Saturday, August 15, 2015

Metaphysical Daring as a Posthuman Survival Strategy

For those of you who have been holding off on getting your brains destructively uploaded, I have a couple of bits of good news. There's a new video and a paper draft available for my project, "Metaphysical Daring as a Posthuman Survival Strategy," forthcoming in a special issue of Midwest Studies in Philosophy on science fiction and philosophy edited by Eric Schwitzgebel. Gander at the draft at this link. Here's the abstract:
Believing that one can survive having one’s mind “uploaded” to a computer (while having one’s brain destroyed) may be better than the contrary belief in a sense of “better” determined independently of the belief’s truth. Different metaphysical views about a person’s persistence conditions can be ordered on a scale ranging from extremes of metaphysical daring to extremes of metaphysical timidity. Further, the adoption of more daring metaphysical views may confer survival advantages to posthuman adopters and their descendants. Regardless of whether their views are true, the metaphysically timid who refuse to upload may go extinct and be supplanted by their more daring posthuman descendants. This possibility can serve as a basis for contemporary humans to endorse posthumanist values and projects, including a willingness to subjecting themselves to mind uploading procedures.
The video has just been made available by the University of Texas, Arlington, where I presented this stuff in 2014. If you want to skip around in the video, here are the main landmarks: Kenneth Williford's very nice introduction ends around 03:20. Following the talk is a Q-and-A that starts around 31:39.

Hermanns Lecture Series 2014 - Philitechia - Dr. Pete Mandik from English Department, UTA on Vimeo.

And here's an interview with me about this stuff from "Upload Your Mind and Live Forever."

(Cross-posted at Alternate Minds.)

Wednesday, August 12, 2015

Dennett on Mandik on Dennett and Rosenthal

Out now is Content and Consciousness Revisited: With Replies by Daniel Dennett edited by Carlos Munoz-Suarez and Felipe De Brigard. My chapter in the book is "Conscious-state Anti-realism." Dennett's reply to my chapter is on pp. 218-219, viewable below as well as at this link containing all of his replies.

Here's an excerpt from my chapter:
Dennett’s most famous argument for his first-person operationalism (hereafter, FPO) proceeds by pointing out the alleged empirical underdetermination of theory-choice between “Stalinesque” and “Orwellian” explanations of certain temporal anomalies of conscious experience (Dennett, op. cit., pp. 115-126). The explanations conflict over whether the anomalies are due to misrepresentations in memories of experiences (Orwellian) or misrepresentations in the experiences themselves (Stalinesque).
David Rosenthal (1995, 2005a, 2005b) has offered that his Higher-order Thought theory of consciousness (hereafter, “HOT theory”) can serve as a basis for distinguishing between Orwellian and Stalinesque hypotheses and thus as a basis for resisting FPO. The gist of HOT theory is that one’s having a conscious mental state consists in one’s having a higher-order thought (a HOT) about that mental state.
I’ll argue that HOT theory can defend against FPO only on a “relational reading” of HOT theory whereby consciousness consists in a relation between a HOT and an actually existing mental state. I’ll argue further that this relational reading leaves HOT theory vulnerable to objections such as the Unicorn Argument (Mandik, 2009). To defend against such objections, HOT theory must instead admit of a “nonrelational reading” whereby a HOT alone suffices for a conscious state. Indeed, HOT theorists have been increasingly explicit in emphasizing this nonrelational reading of HOT theory (Rosenthal, 2011; Weisberg, 2010 and 2011). However, I’ll argue, on this reading HOT theory collapses into a version of FPO.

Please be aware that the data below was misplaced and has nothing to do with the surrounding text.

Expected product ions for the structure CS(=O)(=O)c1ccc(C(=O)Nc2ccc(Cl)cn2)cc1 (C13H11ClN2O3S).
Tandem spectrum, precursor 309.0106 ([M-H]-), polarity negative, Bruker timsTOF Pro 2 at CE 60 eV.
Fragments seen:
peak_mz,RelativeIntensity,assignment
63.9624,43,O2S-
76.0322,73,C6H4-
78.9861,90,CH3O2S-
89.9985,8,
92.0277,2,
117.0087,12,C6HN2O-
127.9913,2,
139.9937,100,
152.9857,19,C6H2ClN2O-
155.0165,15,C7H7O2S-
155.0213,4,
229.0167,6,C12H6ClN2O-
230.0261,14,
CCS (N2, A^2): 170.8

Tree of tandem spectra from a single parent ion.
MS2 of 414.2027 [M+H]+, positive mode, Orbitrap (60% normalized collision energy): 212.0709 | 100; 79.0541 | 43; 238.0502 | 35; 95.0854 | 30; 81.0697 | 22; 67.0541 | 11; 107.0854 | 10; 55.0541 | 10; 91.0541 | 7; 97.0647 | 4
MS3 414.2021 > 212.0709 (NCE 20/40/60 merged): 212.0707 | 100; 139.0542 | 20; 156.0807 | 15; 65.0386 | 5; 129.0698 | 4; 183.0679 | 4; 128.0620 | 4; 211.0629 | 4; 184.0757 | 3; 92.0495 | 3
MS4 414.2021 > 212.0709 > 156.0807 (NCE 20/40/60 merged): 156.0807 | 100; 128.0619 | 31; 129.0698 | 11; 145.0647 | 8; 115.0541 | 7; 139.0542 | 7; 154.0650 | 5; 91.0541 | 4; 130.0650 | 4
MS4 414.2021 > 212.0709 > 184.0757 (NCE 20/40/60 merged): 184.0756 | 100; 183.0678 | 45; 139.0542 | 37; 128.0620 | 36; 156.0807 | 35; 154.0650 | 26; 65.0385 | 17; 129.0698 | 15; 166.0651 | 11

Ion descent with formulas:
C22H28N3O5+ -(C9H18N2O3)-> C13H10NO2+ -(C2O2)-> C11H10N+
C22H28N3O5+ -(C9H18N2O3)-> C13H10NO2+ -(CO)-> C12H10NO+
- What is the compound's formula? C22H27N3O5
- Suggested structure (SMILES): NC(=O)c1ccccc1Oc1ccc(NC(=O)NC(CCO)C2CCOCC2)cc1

Here's Dennett's reply (click image for larger image or click here):

Here's a video synopsis from back when my project was a contribution in Consciousness Online 4 (2012):

And as a video bonus, here's my rundown of Dennett's theory of consciousness:

Monday, August 3, 2015

My review of Intelligence Unbound by Blackford and Broderick

Out now at Notre Dame Philosophical Reviews: my review of Intelligence Unbound: The Future of Uploaded and Machine Minds, edited by Russell Blackford and Damien Roderick.

This work collects contributions to the growing literature in what might be dubbed "singularity studies," where the singularity in question is the technological singularity, a hypothetical future moment when the rate of change of human technology reaches a speed that surpasses human capacities to predict and prepare for further changes. On the presumption that technological increase follows an exponential curve, the singularity is the knee of the bend, the point beyond which the graph abandons the nearly horizontal for the nearly vertical. Despite the danger that merely human cognition won't keep up with post-singularity events, perhaps cognition that is either artificially enhanced or wholly artificially constituted will be able to thrive in post-singularity times. But if such cognitive systems appear on the scene, we must wonder what implications this will have for humans of the sort currently predominant. Can wholly non-human super-intelligent minds be tamed or otherwise coaxed into friendliness toward their human creators? This is the core question of super artificial-intelligence (super AI). Can the essence of what presently counts as a human be preserved in a wholly artificial substrate? This is the core question of mind uploading. These core questions, as well as equally important and intriguing related questions orbiting the cores, are engagingly tackled in a variety of styles by the tome's contributors.